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Indie Megabooth is so popular it has to add shared spaces, more changes


Indie Megabooth has a problem.

It's not something that's easy to bring up in polite conversation. Like a friend complaining that he has two dates in one night, or someone pouting because she has too much ice cream, the problem could easily be misconstrued as a humblebrag and brushed aside. But it's a serious issue.

Indie Megabooth is too popular.

"One of the problems we were running into, is that the amount of submissions that we have this year far exceeds what we can support," Indie Megabooth marketing mastermind Rami Ismail tells Joystiq.

This is a major roadblock because Indie Megabooth's goal is to promote the full spectrum of independent games. Even though the Megabooth takes up the most space of any exhibit on the PAX East and Prime show floors, it isn't enough to give every willing developer a spot. Indie Megabooth hosts 40 - 60 developers at each show – that's larger than Sony's booth at E3 – but this year, 150 developers submitted 200 games for consideration, Ismail says.

"We just don't have space for that," he says.

Luckily, Indie Megabooth has a solution. Or two.

Indie Megabooth's first plan of attack is to establish a "shared space" within Indie Megabooth. This will inhabit up to 20 spots in the exhibit, and will allow multiple developers to either share one space for an entire show, or to swap the space on different days. This will get more games into Indie Megabooth, and it will help out developers with smaller budgets, since they can split the costs.

The smallest space size in Indie Megabooth is 10 ft x 10 ft, and the price of that area is determined by the convention itself. Indie Megabooth Overlord Kelly Wallick says she tries to get group discounts with vendors to offset costs as much as possible, and she doesn't jack up the price of floor space for developers. PAX, for example, charges $1,500 - $2,000 for a 10 ft x 10 ft booth, so that's what Indie Megabooth charges as a base price.

On top of that fee, Indie Megabooth has shared costs that cover signage, marketing and other items that all developers use, and that runs from $200 - $500. Wallick says she normally keeps it closer to the $200 range.

"We are extremely cost-conscious and try as much as possible to reduce expenses, and provide alternative options and sponsorship for developers when we can," she tells us – such as the shared space.

Indie Megabooth is too popular The solution is shared, curated spaces
Another big change coming to the Indie Megabooth – and one that doesn't necessarily help its popularity problem – is the "curated space." This is a handful of games that the Indie Megabooth team hand-picks for the exhibit, reaching out to developers who maybe aren't aware of the opportunity, don't have the means of getting in, or normally wouldn't share games at events. Indie Megabooth may offer these developers some space for free, but that will come down to the funds, Ismail says.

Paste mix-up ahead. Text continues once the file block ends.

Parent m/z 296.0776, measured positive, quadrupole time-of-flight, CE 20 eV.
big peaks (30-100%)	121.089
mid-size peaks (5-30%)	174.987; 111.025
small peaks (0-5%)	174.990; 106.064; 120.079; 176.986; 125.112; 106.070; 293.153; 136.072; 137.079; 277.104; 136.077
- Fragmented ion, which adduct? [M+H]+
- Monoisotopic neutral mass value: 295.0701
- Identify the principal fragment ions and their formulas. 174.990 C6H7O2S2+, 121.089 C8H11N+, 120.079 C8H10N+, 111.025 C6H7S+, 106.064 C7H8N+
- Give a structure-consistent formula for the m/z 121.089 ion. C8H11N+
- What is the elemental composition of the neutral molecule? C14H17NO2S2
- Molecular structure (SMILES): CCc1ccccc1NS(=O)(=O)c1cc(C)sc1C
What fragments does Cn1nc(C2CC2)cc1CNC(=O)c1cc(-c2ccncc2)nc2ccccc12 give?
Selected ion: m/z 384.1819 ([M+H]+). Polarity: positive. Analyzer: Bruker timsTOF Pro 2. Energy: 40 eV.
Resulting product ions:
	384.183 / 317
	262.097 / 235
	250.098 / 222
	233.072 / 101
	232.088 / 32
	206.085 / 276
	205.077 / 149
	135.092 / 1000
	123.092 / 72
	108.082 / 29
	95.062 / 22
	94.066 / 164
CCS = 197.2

The curated space will debut at PAX Prime, which runs from Friday, August 30 to Monday, September 2 in Seattle, Washington. It's a pilot program, so it will include just three or four hand-picked games scattered throughout the shared space.

The Indie Megabooth will be 600 sqft larger than its booth at PAX East earlier this year, with more developers, more games and more everything, Ismail says. A few games will be announced for the first time ever via Indie Megabooth, so the team is keeping that list close to its vest. When the lineup for Indie Megabooth at PAX Prime does go public, Wallick has "a particularly exciting announcement" to make, shrouded in secrecy for now.

"It makes sense to look into global markets since there are amazing indie games and fans of gaming all over the world."Kelly Wallick, Indie Megabooth Overlord

Indie Megabooth is composed of volunteers from around the world and one Overlord, Wallick, who is the only full-time employee. She quit her job at Infrared5 earlier this year to tackle the Megabooth head-on, and she already has big plans.

Wallick is taking a trip to Germany this year for GDC Europe and Gamescom, where she'll talk with organizers to see how Indie Megabooth can get involved overseas.

"Now that I am full time and have a bit of breathing room to think ahead, we're pursuing a variety of options to see what would work best for everyone involved," Wallick says. "It makes sense to look into global markets since there are amazing indie games and fans of gaming all over the world."

Just don't expect a standalone Indie Megaconvention any time soon.

"That's not what we want to do," Ismail says. "We want to have it next to the AAA stuff. We don't want to reach just the people that like indie games. We'd get a filter and we don't like that. We want everybody, whether they are there for Call of Duty or for Octodad or for Papers, Please."

Consider that a teaser for Indie Megabooth at PAX Prime. Octodad, a next-gen indie game, will definitely be there, since developer Philip Tibitoski is one of the marketing volunteers.

"It would be cool to have people go to PAX for the Megabooth," Tibitoski says.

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